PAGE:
An EFSA report finds that acrylamide levels had increased over a three-year period
Rome – The European Food Safety Authority (EFSA) published a report last week on acrylamide levels in food.
The report – which compares data submitted from member states in 2009 with previous data in 2007 and 2008 – found that a trend toward lower acrylamide levels could only be found in three out of 22 food groups. Acrylamide levels were found to have increased in certain items, such as crisp bread, and remained unchanged in other food groups.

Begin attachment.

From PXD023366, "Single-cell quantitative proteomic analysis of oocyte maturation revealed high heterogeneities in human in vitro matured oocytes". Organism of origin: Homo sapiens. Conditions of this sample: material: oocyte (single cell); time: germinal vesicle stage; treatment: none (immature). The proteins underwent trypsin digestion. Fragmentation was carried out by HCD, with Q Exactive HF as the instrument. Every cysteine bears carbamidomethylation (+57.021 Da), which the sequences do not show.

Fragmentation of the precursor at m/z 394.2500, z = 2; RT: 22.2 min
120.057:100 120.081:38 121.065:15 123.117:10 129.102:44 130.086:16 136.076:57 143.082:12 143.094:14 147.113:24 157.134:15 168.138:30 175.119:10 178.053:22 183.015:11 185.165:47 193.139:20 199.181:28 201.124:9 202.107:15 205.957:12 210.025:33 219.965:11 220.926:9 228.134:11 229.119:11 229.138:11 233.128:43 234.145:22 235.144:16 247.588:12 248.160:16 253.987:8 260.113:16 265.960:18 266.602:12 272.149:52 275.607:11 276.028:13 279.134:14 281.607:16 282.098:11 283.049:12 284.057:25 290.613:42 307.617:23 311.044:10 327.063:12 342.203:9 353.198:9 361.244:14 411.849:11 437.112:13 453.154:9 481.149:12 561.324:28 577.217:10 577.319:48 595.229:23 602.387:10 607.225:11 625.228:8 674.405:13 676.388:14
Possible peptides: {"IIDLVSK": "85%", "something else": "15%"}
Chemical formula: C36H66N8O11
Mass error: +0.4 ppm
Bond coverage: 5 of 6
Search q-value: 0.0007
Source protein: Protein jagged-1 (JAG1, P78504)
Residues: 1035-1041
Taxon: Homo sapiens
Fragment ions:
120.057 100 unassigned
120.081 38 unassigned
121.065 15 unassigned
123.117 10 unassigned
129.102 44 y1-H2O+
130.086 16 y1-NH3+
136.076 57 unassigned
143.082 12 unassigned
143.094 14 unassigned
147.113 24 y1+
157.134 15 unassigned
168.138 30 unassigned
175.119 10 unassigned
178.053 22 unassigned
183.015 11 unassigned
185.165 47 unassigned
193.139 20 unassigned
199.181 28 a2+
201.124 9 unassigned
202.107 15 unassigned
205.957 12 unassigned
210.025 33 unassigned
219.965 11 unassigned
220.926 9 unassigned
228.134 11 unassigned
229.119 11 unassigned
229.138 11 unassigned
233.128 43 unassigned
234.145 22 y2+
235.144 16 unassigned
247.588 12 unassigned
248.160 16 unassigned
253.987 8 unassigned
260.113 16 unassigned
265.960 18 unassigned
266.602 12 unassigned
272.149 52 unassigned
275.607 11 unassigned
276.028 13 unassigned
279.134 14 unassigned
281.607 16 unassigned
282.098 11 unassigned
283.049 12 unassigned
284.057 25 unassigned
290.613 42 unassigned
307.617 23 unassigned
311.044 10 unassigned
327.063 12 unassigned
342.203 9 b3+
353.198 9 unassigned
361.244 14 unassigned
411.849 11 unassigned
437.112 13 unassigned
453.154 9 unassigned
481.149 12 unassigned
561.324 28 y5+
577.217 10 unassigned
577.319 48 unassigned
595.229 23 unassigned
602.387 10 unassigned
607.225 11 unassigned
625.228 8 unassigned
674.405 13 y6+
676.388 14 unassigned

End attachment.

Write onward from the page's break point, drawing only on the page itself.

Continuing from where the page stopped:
The three food groups that experienced the decrease include crackers, infant biscuits and gingerbread.
The scientists found the highest level of acrylamide levels in potato chips and substitute coffee, which includes coffee-like drinks derived from chicory or cereals such as barley.
The report also looked at acrylamide exposure and different age groups in Europe.
Scientists found that fried potatoes (including french fries), roasted coffee and soft bread were the major contributors to acrylamide exposure in adults. For adolescents and children it’s through fried potatoes, potato chips, biscuits and soft bread.
The scientists also concluded that the voluntary measures developed by the industry to reduce acrylamide levels have had only limited success.